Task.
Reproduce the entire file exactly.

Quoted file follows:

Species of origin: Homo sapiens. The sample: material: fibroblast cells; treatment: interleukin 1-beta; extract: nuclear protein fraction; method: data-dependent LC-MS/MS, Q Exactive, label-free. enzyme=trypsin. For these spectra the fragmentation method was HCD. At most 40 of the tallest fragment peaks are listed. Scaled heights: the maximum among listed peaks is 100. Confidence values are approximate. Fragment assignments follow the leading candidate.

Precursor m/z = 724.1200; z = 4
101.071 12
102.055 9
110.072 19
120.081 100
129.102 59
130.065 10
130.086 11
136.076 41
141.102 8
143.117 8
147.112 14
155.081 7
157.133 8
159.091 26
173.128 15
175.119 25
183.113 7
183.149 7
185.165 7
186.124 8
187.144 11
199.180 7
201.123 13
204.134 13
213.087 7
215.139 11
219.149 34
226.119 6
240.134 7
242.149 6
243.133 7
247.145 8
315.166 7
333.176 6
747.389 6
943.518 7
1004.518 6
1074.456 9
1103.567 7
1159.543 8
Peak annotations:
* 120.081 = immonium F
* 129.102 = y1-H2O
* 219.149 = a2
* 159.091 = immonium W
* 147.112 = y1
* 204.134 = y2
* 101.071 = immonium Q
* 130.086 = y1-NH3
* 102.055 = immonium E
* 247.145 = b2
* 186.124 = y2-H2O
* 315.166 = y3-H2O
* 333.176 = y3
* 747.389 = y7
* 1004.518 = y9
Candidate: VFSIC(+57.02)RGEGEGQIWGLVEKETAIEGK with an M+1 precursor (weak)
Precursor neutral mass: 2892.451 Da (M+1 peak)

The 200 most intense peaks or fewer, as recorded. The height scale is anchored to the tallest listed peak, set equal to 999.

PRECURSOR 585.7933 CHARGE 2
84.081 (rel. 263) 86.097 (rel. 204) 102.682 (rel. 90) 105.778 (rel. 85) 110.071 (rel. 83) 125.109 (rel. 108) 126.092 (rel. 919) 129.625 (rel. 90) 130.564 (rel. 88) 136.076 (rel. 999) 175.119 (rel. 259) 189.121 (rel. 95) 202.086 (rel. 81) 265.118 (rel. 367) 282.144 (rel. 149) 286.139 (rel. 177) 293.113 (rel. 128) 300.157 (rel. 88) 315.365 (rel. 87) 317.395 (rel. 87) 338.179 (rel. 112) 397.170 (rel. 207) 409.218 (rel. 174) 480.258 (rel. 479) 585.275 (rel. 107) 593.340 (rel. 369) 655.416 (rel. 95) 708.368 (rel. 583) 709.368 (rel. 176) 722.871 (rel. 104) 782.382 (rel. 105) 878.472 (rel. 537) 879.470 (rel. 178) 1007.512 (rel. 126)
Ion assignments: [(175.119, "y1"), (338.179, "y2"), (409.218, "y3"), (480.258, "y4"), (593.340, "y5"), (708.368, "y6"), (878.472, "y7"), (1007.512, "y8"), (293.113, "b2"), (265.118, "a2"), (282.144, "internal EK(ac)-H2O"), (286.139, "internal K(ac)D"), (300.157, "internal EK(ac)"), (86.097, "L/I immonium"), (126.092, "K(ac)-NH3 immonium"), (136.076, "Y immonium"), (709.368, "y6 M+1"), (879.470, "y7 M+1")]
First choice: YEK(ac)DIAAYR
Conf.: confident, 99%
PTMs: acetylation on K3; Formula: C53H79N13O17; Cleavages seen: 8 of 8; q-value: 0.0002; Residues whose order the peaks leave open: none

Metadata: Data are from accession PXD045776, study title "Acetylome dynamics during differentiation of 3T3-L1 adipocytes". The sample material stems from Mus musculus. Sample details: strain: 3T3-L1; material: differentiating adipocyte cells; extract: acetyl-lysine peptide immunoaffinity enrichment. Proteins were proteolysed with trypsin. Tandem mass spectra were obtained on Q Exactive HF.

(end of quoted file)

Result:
Species of origin: Homo sapiens. The sample: material: fibroblast cells; treatment: interleukin 1-beta; extract: nuclear protein fraction; method: data-dependent LC-MS/MS, Q Exactive, label-free. enzyme=trypsin. For these spectra the fragmentation method was HCD. At most 40 of the tallest fragment peaks are listed. Scaled heights: the maximum among listed peaks is 100. Confidence values are approximate. Fragment assignments follow the leading candidate.

Precursor m/z = 724.1200; z = 4
101.071 12
102.055 9
110.072 19
120.081 100
129.102 59
130.065 10
130.086 11
136.076 41
141.102 8
143.117 8
147.112 14
155.081 7
157.133 8
159.091 26
173.128 15
175.119 25
183.113 7
183.149 7
185.165 7
186.124 8
187.144 11
199.180 7
201.123 13
204.134 13
213.087 7
215.139 11
219.149 34
226.119 6
240.134 7
242.149 6
243.133 7
247.145 8
315.166 7
333.176 6
747.389 6
943.518 7
1004.518 6
1074.456 9
1103.567 7
1159.543 8
Peak annotations:
* 120.081 = immonium F
* 129.102 = y1-H2O
* 219.149 = a2
* 159.091 = immonium W
* 147.112 = y1
* 204.134 = y2
* 101.071 = immonium Q
* 130.086 = y1-NH3
* 102.055 = immonium E
* 247.145 = b2
* 186.124 = y2-H2O
* 315.166 = y3-H2O
* 333.176 = y3
* 747.389 = y7
* 1004.518 = y9
Candidate: VFSIC(+57.02)RGEGEGQIWGLVEKETAIEGK with an M+1 precursor (weak)
Precursor neutral mass: 2892.451 Da (M+1 peak)

The 200 most intense peaks or fewer, as recorded. The height scale is anchored to the tallest listed peak, set equal to 999.

PRECURSOR 585.7933 CHARGE 2
84.081 (rel. 263) 86.097 (rel. 204) 102.682 (rel. 90) 105.778 (rel. 85) 110.071 (rel. 83) 125.109 (rel. 108) 126.092 (rel. 919) 129.625 (rel. 90) 130.564 (rel. 88) 136.076 (rel. 999) 175.119 (rel. 259) 189.121 (rel. 95) 202.086 (rel. 81) 265.118 (rel. 367) 282.144 (rel. 149) 286.139 (rel. 177) 293.113 (rel. 128) 300.157 (rel. 88) 315.365 (rel. 87) 317.395 (rel. 87) 338.179 (rel. 112) 397.170 (rel. 207) 409.218 (rel. 174) 480.258 (rel. 479) 585.275 (rel. 107) 593.340 (rel. 369) 655.416 (rel. 95) 708.368 (rel. 583) 709.368 (rel. 176) 722.871 (rel. 104) 782.382 (rel. 105) 878.472 (rel. 537) 879.470 (rel. 178) 1007.512 (rel. 126)
Ion assignments: [(175.119, "y1"), (338.179, "y2"), (409.218, "y3"), (480.258, "y4"), (593.340, "y5"), (708.368, "y6"), (878.472, "y7"), (1007.512, "y8"), (293.113, "b2"), (265.118, "a2"), (282.144, "internal EK(ac)-H2O"), (286.139, "internal K(ac)D"), (300.157, "internal EK(ac)"), (86.097, "L/I immonium"), (126.092, "K(ac)-NH3 immonium"), (136.076, "Y immonium"), (709.368, "y6 M+1"), (879.470, "y7 M+1")]
First choice: YEK(ac)DIAAYR
Conf.: confident, 99%
PTMs: acetylation on K3; Formula: C53H79N13O17; Cleavages seen: 8 of 8; q-value: 0.0002; Residues whose order the peaks leave open: none

Metadata: Data are from accession PXD045776, study title "Acetylome dynamics during differentiation of 3T3-L1 adipocytes". The sample material stems from Mus musculus. Sample details: strain: 3T3-L1; material: differentiating adipocyte cells; extract: acetyl-lysine peptide immunoaffinity enrichment. Proteins were proteolysed with trypsin. Tandem mass spectra were obtained on Q Exactive HF.